Cyprus, a small island country in the Mediterranean Sea, has a rich cultural heritage, which also extends to end-of-life care. This article provides an overview of hospices in Cyprus, local customs and practices when someone dies, and what to do when someone dies.
Overview of Hospices in Cyprus
Hospice care in Cyprus is provided by both private and government-funded organizations. Some of the notable hospices in Cyprus include:
- Cyprus Anti-Cancer Society Hospice – this hospice, located in Nicosia, offers palliative care to cancer patients.
- PASYKAF Hospice – this hospice, located in Limassol, provides palliative care services to patients with various diseases.
- St. Michael Hospice – this hospice, located in Paphos, provides residential and home care services to patients with terminal illnesses.
These hospices offer various services to patients, including pain and symptom management, emotional and spiritual support, and end-of-life care. They also provide support services to family members and caregivers.
Local Customs and Practices When Someone Dies in Cyprus
Cyprus has a rich cultural heritage, and many of its end-of-life customs and practices are influenced by religious beliefs. Some of the customs and practices when someone dies in Cyprus include:
- Mourning period: Traditionally, Cypriot families observe a 40-day mourning period after a death. During this period, family members wear black clothes, and friends and relatives visit to offer condolences and support.
- Funeral arrangements: Funerals in Cyprus usually take place within a day or two of the death. The body is usually washed and prepared by family members, and a wake is held in the home or church. Cypriot funerals are typically attended by a large number of people, and it is common for mourners to bring flowers or wreaths.
- Burial customs: In Cyprus, the majority of people are buried rather than cremated. Traditionally, the deceased is buried in a white shroud rather than a coffin. Family members often gather at the gravesite to say their final goodbyes and offer prayers.
- Religious practices: Religion plays a significant role in end-of-life customs and practices in Cyprus. Most Cypriots are Orthodox Christians, and funerals are typically conducted according to Orthodox Christian practices. Family members may light candles and offer prayers for the deceased at the funeral and at home.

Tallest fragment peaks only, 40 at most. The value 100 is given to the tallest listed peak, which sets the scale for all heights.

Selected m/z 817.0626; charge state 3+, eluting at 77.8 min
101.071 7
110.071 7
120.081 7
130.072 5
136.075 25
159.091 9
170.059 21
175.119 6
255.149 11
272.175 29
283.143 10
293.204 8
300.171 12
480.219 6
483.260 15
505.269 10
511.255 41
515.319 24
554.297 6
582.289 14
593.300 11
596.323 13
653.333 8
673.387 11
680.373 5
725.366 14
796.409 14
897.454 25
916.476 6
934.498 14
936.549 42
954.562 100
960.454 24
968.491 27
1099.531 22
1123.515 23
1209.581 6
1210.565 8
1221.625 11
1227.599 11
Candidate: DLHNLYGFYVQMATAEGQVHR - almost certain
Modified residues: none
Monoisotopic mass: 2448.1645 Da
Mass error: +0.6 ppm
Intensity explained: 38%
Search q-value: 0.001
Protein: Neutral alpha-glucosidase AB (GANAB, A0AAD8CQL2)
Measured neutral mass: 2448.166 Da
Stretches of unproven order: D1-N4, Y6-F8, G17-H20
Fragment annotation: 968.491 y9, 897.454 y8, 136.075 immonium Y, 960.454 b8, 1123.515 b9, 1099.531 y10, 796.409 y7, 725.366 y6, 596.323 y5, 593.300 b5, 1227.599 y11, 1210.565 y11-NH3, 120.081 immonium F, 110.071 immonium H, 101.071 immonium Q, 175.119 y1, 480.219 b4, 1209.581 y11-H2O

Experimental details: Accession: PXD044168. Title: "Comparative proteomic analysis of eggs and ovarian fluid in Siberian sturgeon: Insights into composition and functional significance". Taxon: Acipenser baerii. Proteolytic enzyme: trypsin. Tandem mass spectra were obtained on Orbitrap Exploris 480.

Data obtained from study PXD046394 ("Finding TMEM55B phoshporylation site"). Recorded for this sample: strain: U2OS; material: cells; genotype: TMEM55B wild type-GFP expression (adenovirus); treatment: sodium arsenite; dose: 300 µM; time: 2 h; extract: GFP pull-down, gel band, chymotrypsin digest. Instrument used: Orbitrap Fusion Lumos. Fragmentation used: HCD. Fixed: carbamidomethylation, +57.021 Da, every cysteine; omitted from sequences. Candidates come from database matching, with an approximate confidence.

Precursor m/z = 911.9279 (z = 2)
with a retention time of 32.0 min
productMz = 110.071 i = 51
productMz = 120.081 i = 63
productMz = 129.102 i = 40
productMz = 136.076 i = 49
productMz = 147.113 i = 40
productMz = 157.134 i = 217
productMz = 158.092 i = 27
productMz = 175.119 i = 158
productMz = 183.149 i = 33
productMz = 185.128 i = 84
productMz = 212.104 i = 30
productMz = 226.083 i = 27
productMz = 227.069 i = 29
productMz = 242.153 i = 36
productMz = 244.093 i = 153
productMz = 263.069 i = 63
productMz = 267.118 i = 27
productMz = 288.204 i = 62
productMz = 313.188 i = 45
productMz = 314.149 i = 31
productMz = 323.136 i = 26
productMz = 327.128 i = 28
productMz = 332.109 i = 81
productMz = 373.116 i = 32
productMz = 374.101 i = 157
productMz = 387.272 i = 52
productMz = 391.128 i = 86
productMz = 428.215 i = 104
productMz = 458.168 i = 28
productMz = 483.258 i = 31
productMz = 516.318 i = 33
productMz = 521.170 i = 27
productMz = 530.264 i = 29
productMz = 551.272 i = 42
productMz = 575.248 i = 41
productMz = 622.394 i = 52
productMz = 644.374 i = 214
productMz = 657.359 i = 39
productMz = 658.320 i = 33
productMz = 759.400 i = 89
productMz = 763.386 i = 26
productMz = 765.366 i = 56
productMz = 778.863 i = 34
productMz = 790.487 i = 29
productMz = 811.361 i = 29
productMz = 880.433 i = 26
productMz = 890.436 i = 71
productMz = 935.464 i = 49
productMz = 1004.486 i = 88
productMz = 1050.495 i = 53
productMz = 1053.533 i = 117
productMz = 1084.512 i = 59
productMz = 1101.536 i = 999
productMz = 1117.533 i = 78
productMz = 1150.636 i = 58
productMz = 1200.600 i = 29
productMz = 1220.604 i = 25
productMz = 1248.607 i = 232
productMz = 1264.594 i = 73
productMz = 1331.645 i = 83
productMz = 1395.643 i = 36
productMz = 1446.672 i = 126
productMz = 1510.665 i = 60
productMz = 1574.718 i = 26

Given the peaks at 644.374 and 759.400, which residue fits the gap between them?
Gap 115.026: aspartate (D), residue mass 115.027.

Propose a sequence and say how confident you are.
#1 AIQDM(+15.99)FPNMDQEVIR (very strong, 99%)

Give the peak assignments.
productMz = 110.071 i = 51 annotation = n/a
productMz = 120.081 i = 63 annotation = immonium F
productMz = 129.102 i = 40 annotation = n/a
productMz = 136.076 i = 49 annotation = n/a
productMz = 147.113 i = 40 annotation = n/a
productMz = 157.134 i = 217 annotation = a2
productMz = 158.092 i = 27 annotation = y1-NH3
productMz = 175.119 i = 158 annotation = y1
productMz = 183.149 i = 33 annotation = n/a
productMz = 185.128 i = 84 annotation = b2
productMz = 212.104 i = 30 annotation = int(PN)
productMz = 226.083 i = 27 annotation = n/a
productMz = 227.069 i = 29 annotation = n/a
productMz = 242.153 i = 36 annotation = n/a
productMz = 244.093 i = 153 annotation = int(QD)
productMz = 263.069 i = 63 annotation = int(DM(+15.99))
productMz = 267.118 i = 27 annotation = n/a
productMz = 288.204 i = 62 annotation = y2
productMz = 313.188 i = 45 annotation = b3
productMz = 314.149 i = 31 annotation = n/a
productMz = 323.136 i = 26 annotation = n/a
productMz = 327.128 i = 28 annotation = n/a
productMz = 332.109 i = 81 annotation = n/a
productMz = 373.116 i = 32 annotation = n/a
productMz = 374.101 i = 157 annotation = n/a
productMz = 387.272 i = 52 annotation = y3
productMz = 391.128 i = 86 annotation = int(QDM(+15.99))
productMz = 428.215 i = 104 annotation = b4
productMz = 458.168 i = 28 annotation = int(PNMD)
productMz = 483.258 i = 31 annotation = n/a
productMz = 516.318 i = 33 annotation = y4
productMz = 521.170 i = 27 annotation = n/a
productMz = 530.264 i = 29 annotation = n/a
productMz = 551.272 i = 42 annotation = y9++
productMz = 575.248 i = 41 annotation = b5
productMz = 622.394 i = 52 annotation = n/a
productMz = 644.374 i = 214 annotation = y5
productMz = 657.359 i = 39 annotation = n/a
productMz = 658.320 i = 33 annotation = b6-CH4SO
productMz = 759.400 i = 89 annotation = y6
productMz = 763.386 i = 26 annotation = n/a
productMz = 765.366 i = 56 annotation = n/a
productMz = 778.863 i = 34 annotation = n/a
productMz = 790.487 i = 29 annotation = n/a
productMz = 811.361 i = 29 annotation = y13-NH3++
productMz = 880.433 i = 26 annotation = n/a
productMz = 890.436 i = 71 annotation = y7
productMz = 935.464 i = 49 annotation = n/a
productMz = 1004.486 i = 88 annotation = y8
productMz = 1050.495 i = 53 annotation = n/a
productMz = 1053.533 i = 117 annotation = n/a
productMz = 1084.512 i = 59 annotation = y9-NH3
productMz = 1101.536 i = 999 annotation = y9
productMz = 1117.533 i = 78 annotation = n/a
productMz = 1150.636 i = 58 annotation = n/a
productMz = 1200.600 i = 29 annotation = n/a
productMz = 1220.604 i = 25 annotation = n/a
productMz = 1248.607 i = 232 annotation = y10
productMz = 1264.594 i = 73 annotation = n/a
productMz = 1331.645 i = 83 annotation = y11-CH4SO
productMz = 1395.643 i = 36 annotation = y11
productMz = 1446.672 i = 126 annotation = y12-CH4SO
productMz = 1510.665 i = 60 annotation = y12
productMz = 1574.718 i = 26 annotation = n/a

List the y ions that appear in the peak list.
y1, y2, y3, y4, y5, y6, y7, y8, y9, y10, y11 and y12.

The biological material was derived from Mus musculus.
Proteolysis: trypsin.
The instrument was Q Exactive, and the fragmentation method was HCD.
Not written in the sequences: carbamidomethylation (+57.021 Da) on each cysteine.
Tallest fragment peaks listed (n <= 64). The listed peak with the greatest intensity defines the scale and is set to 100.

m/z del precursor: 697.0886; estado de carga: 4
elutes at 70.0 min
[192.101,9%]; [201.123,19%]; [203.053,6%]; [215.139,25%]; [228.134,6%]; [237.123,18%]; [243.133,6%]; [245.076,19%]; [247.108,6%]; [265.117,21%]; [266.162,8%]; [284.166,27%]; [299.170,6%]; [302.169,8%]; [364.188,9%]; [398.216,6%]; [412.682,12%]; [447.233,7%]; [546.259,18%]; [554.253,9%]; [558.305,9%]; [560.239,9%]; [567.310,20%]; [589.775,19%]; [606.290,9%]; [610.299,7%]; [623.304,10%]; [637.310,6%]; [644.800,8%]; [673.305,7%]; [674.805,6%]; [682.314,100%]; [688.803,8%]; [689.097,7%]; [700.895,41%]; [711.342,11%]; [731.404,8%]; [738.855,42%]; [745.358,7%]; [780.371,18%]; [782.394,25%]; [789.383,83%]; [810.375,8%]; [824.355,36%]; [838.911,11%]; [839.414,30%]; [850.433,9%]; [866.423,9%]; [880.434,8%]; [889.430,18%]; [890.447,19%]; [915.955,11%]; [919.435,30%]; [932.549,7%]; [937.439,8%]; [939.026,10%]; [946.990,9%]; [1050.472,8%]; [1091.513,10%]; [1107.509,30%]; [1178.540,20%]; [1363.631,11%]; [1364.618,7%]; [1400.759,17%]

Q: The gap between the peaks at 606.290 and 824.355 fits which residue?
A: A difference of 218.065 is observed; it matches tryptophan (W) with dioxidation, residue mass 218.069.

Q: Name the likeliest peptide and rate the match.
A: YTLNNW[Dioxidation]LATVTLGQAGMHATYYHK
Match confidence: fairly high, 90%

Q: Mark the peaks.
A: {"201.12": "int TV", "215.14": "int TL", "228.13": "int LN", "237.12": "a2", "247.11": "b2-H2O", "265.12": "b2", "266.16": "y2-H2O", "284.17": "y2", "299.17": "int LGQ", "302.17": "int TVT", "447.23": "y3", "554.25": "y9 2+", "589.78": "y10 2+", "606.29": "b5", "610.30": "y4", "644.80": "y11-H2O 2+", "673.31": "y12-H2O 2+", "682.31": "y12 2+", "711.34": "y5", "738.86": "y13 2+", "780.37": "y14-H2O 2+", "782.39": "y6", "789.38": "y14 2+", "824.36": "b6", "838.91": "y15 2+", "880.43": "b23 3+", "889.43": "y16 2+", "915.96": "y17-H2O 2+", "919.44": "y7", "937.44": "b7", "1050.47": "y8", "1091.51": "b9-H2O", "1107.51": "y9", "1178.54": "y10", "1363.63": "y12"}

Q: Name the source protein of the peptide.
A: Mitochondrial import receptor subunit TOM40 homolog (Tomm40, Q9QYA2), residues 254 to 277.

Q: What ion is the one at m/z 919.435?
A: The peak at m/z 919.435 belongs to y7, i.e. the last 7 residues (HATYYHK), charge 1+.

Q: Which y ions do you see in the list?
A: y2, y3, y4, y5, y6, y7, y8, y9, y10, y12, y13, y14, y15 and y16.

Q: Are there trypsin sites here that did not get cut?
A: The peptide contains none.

What to Do When Someone Dies in Cyprus
If someone dies in Cyprus, there are several steps that family members or caregivers should take. These include:
- Contact the authorities: If someone dies at home, the family should contact the local police or ambulance service. If the person dies in a hospital or hospice, the staff will usually take care of contacting the authorities.
- Obtain a death certificate: A death certificate is required to register the death and make funeral arrangements. The family should obtain a death certificate from a doctor or the hospital where the person died.
- Notify family members and friends: The family should notify family members, friends, and other contacts of the person’s death.
- Make funeral arrangements: The family should make funeral arrangements, including deciding on a burial or cremation, choosing a funeral home, and organizing the funeral service.
- Register the death: The death must be registered with the local authorities within 15 days. The family can register the death at the local town hall or embassy.
- Notify relevant organizations: The family should notify relevant organizations, such as the deceased’s employer, banks, insurance companies, and other service providers.
Overall, Cyprus has a well-developed healthcare system and offers a range of end-of-life care options, including hospice and palliative care. Local customs and practices emphasize the importance of family and community support during the dying process and after death, and there are clear guidelines and procedures for reporting and handling deaths. By following the appropriate steps and seeking guidance from healthcare professionals, authorities, and funeral directors, families can navigate the end-of-life process in Cyprus with care and respect for their loved ones.